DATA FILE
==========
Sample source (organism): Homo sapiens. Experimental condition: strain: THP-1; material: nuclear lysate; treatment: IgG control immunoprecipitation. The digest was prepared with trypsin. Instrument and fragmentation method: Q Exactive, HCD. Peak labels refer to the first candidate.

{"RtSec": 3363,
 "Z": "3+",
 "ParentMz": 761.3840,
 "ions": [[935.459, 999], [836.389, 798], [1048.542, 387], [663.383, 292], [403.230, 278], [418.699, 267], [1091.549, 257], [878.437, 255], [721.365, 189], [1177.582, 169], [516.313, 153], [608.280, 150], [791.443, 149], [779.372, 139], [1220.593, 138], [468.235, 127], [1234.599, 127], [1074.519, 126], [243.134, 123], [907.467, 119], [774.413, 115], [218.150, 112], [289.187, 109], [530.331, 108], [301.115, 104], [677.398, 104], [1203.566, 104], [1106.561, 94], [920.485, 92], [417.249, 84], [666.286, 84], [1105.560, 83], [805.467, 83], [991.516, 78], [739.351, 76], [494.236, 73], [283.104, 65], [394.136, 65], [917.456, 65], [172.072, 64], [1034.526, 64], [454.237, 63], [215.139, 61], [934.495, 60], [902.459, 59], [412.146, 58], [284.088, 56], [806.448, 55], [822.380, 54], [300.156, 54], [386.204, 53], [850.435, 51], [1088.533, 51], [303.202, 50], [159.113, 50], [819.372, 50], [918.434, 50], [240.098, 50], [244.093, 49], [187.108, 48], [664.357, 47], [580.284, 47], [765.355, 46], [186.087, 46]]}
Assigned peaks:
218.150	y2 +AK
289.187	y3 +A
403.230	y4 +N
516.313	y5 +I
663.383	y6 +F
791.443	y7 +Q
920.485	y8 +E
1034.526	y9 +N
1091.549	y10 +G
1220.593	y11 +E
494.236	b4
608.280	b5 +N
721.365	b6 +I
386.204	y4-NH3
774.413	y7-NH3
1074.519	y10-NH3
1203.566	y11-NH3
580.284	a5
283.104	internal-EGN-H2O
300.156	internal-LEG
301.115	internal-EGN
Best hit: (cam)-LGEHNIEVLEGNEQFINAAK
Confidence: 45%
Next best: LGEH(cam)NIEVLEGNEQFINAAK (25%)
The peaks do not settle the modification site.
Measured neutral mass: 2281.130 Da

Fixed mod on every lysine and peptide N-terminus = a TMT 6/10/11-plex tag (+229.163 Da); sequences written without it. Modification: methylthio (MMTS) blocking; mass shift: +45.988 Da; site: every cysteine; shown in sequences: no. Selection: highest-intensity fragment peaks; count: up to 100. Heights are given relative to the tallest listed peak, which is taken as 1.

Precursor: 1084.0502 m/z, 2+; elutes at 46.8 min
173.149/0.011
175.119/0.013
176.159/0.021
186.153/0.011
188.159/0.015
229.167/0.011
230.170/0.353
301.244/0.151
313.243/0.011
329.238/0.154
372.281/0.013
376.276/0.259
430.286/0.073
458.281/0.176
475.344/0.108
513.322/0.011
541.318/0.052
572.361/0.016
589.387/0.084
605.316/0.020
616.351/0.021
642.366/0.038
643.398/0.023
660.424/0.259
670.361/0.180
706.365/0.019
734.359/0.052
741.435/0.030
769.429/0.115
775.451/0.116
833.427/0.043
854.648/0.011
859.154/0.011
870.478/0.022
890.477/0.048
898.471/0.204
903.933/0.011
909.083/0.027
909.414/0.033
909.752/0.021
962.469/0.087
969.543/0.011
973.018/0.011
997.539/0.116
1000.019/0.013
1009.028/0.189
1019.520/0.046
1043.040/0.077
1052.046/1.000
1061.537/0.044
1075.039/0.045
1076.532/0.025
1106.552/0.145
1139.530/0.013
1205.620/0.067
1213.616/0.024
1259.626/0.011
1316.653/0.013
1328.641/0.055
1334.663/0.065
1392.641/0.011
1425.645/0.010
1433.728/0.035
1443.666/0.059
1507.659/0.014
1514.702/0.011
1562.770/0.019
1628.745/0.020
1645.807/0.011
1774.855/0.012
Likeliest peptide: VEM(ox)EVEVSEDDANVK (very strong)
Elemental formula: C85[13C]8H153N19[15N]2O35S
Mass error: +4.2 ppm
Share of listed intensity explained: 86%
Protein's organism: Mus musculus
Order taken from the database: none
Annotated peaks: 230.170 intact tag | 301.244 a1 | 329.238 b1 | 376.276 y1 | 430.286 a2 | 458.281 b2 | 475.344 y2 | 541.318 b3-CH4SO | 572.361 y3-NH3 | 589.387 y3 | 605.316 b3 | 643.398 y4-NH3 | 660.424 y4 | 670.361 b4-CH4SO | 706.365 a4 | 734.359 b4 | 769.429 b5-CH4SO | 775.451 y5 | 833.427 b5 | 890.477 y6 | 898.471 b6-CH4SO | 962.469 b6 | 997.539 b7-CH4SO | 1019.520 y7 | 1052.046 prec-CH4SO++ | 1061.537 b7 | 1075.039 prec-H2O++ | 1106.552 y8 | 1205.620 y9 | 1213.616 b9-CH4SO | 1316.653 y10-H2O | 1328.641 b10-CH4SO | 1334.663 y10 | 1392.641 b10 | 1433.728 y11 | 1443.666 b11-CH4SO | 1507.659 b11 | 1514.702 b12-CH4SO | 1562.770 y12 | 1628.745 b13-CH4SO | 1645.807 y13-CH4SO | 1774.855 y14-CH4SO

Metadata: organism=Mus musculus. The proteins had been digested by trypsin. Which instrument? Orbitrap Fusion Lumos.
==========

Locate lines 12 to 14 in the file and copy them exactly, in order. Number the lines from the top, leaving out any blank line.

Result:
791.443	y7 +Q
920.485	y8 +E
1034.526	y9 +N